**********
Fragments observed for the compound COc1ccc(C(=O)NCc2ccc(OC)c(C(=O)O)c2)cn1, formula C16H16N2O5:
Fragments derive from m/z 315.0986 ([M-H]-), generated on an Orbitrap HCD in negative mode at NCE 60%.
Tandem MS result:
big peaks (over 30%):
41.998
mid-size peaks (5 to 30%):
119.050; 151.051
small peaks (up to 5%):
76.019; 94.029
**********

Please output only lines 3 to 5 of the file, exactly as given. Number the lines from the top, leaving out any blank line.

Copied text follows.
Tandem MS result:
big peaks (over 30%):
41.998